Jurors deliberate California transit shooting case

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LOS ANGELES (AP) - Police in Oakland underwent crowd-control training and were put on 12-hour shifts as they awaited a verdict in the shooting death of an unarmed black man by a white former transit officer who claimed he mistakenly drew his gun instead of his Taser.

A jury in Los Angeles ended its first day of deliberations Friday without reaching a verdict in the case against Johannes Mehserle. The panel will return Tuesday.

Mehserle, 28, has pleaded not guilty to murder in the shooting of 22-year-old Oscar Grant after a fight drew officers to the Fruitvale train station on New Year's Day 2009. Grant was shot while lying face down on the platform.

Several bystanders videotaped the New Year's Day 2009 incident - perhaps the most racially polarizing trial in California since four Los Angeles police officers were acquitted in 1992 in the Rodney King beating case.

In his closing argument, Alameda County Deputy District Attorney David Stein said police officers are supposed to protect and serve, not abuse their authority.

"We also entrust them with our lives and our fellow citizens," Stein said. "Oscar Grant represents one of those citizens."

Defense attorney Michael Rains contended the shooting was a tragic accident. He cited testimony that his client had inadequate training to prevent weapons confusion and witnesses who said Mehserle appeared to be in shock after shooting Grant.

"On Jan. 1, 2009, Johannes Mehserle fired a single gunshot and it brought him to this place before you, and you are his shot at justice," Rains told jurors, citing a line from the 1982 legal drama "The Verdict," starring Paul Newman.

In Oakland, police braced to prevent a repeat of the rioting that occurred after people first saw the grainy videos of the shooting.

A statement released Friday said the department had taken precautions, including shifting resources and identifying mutual aid options.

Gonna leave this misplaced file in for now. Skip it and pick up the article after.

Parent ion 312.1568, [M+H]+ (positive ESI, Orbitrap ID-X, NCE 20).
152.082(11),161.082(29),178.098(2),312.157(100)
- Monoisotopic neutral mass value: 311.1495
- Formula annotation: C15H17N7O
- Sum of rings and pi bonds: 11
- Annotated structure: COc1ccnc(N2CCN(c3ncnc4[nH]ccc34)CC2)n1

"We anticipate protests following the reading of the verdict and have heard of possible outside agitation in an attempt to turn the peaceful movement into acts of civil unrest," the statement said.

In Los Angeles, already tight security around the courthouse will be beefed up on verdict day.

"We have taken all precautions," county sheriff's spokesman Steve Whitmore said. "You will see a large number of deputy sheriffs, significantly more than before, and there will be stuff you won't see."

Mehserle resigned from the Bay Area Rapid Transit agency after the shooting. His trial was moved from Alameda County to Los Angeles because of excessive media coverage and racial tensions.

Another officer was heard on video uttering a slur before the shooting, but no evidence was presented during the trial that Mehserle's actions were influenced by prejudice.

Jurors must decide if Mehserle should be acquitted or found guilty of second-degree murder or a lesser offenses of voluntary or involuntary manslaughter.

The incident sent Oakland into a tailspin as violent street protests intensified the debate on whether Mehserle knowingly shot Grant, a young father from Hayward, Calif., who had been recently released from jail.

He became a martyr of sorts. His omnipresent image on buildings and storefront windows across Oakland arguably rivals that of slain hometown rapper Tupac Shakur.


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